Chemicals

Antibodies were from Santa Cruz Laboratories (Santa Cruz, CA, USA), Sigma Chemical Co. (St. Louis, MO, USA), Cell Signaling (Boston, MA, USA), Abcam (Cambridge, UK) and Cayman Chemical (Ann Arbor, MI, USA). Prostaglandin E2 (PGE2) was from Cayman Chemical. Reagents were from Roche Diagnostics (Mannheim, Germany) or Sigma Chemical Co. Reagents for electrophoresis were obtained from Bio-Rad (Hercules, CA, USA). Tissue culture dishes were from Falcon (Becton Dickinson Labware, Franklin Lakes, NJ, USA). Tissue culture media were from Gibco (Invitrogen™, Grand Island, NY, USA).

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Figure 2. miR-16 regulates COX-2 expression in HCC cell lines.

WRL68 and Hep3B cells were transfected with: 30 nM siRNA anti-COX2 (siCOX-2) or 50 nM of miR-16, miR-16 inhibitor (In-miR-16), miR negative control (miR-NC) or miR negative control inhibitor (In-miR-NC). (A–B) COX-2 protein was analyzed by Western blot 48 h after transfection and normalized against α-tubulin protein. COX-2 mRNA and miR-16 expression were analyzed by real-time PCR. COX-2 mRNA and miR-16 expression were normalized against 36b4 mRNA and U6 RNA levels, respectively. Relative expression of each sample refers to control as 1 (cells transfected only with lipofectamine). (C–D) PGE2 concentration was determined by enzyme immunoassay in the supernatant of the cells. Data are reported as means±SD of four independent experiments. *p< 0.05 vs. the control condition and # p< 0.05 vs. the miR-16 transfection condition.

http://dx.doi.org/10.1371/journal.pone.0050935.g002

Patients

Seven individual tumoral and paired non-tumoral HCC human samples were obtained from de Spanish Tumor Bank Network of the Centro Nacional de Investigaciones Oncológicas (CNIO). Institutional review board approval (N°PI. CEI PI 20_2011) was obtained for these studies from Comité de la Investigación y de Bienestar Animal of CNIO and all participants provided written informed consent. Tissues were evaluated by pathologists by means of hematoxylin/eosin staining. Tissue was snap-frozen in liquid nitrogen and total RNA and protein were isolated as described below.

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Figure 3. miR-16 binds COX-2 mRNA and inhibits its translation.

(A) WRL68 cell extracts (500 µg per lane) were immunoprecipitated with Ago-2 or IgG antibodies. Bound RNA was harvested with TRIzol reagent, reverse transcriptased, and PCR amplified with COX-2 primers. PCR products were visualized by electrophoresis in SYBR Safe DNA gel stain agarose gels. The presence of COX-2 mRNA in WRL68 cell transfected with miR-16 or Lipofectamine after Ago2 immunoprecipitation was assessed, and fold differences were plotted. Input, total mRNA in cell extract; and control, bound mRNA after immunoprecipitation with IgG antiboby. (B) Scheme of pGL3-empty, pGL3-seed and pGL3-mut reporter vectors. In pGL3-seed, the putative binding site of miR-16 on COX-2 mRNA 3′-UTR region (as detected by RNAhybrid software) was introduced downstream luciferase gene. In pGL3-mut this region was mutated in order to avoid the binding between miR-16 and Luc mRNA. (C–D) A luciferase assay was carried out on HuH-7 and HepG2 cell lines using pGL3-seed and pGL3-mut reporter vectors. Firefly luciferase activity was evaluated 48 h after co-transfection with pGL3-empty/seed/mut (750 ng), miR-16 (50 nM), In-miR-16 (50 nM) and miR-NC (50 nM) as indicated. Data were normalized against renilla luciferase activity (all samples were co-transfected with 50 ng pRL vector and refer to the positive control, pGL3 empty vector). Data are reported as means±SD of three independent experiments. *p< 0.05 vs. the pGL3-empty condition and # p< 0.05 vs. the miR-16 transfection condition.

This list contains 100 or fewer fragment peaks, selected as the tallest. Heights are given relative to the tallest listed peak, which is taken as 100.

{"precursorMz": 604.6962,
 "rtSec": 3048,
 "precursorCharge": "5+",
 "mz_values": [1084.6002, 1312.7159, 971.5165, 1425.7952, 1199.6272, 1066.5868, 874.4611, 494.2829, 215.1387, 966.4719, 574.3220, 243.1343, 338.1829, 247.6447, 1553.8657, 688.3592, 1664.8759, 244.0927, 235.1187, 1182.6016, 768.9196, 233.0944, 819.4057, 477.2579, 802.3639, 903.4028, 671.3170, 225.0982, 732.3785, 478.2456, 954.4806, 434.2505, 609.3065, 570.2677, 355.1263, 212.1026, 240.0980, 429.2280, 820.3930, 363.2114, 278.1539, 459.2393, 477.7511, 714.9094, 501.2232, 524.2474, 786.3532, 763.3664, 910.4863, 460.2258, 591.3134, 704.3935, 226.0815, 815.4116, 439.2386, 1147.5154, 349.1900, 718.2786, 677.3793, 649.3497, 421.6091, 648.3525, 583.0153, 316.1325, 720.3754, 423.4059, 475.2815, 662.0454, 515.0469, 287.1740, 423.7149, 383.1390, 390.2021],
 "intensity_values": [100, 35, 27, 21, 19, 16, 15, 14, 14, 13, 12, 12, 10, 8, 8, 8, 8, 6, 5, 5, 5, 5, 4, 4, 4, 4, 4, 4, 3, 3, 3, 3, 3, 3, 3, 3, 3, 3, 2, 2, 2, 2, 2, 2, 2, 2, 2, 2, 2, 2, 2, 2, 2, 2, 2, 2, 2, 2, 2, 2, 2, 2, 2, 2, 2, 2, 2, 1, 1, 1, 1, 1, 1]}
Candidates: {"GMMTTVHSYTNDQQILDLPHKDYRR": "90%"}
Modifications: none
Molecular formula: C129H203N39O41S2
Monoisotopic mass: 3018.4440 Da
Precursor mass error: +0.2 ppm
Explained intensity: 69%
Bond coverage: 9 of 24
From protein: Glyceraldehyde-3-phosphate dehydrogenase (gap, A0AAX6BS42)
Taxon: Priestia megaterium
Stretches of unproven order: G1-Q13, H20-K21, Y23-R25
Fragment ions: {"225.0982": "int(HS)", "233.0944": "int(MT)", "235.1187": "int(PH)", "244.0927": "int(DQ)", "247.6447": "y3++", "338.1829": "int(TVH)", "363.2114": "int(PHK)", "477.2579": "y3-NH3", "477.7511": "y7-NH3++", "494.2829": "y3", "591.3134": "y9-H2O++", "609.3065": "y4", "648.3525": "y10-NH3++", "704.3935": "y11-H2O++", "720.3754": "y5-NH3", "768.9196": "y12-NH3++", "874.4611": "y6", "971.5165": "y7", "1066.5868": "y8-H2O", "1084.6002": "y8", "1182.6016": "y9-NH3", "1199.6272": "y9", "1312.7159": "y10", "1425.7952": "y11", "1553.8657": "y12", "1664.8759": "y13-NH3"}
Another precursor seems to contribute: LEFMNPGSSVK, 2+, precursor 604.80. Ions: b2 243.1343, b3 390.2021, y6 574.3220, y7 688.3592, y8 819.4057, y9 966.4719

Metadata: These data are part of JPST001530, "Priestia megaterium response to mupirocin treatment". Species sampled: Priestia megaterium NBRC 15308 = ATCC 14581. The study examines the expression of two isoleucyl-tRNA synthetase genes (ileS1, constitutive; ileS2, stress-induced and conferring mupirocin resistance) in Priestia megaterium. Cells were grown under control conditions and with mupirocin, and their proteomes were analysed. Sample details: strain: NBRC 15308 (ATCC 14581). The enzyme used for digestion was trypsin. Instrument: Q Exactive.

http://dx.doi.org/10.1371/journal.pone.0050935.g003

Cell Culture

The cell lines WRL68, HepG2 and Hep3B were purchased from the American Type Culture Collection, ATCC (Manassas, VA, US). All these cells lines were authenticated by ATCC and were expanded twice, and stored in liquid N2. Expansions from these clones were used up to 6 months in culture. PLC/PRF/5 [30] was kindly provided by Dr. C Perret (Institut Cochin, CNRS UMR8104, University Paris-Descartes, Paris, France) and HuH-7 [31] by Dr. M. Kern (Department of General Pathology, University Hospital Heidelberg, Heidelberg, Germany). WRL68 was derived from human liver embryo. HepG2, Hep3B and HuH-7 are well differentiated hepatocellular carcinoma cell lines and PLC/PRF/5 is a malignant liver cancer with HBsAg positive cell line. Cells were grown on Falcon tissue culture dishes in EMEM or DMEM supplemented with 10% FBS and antibiotics (50 µg each of penicillin, streptomycin and gentamicin per ml) at 37°C in a humidified air 5% CO2 atmosphere. Human hepatocytes were from HPCH10 CryostaX™, Single-freeze Cryopreserved Pooled Human Hepatocytes (Xenotech, Lenexa, KA, USA).

RNA Extraction and Quantitative Real-time PCR Analysis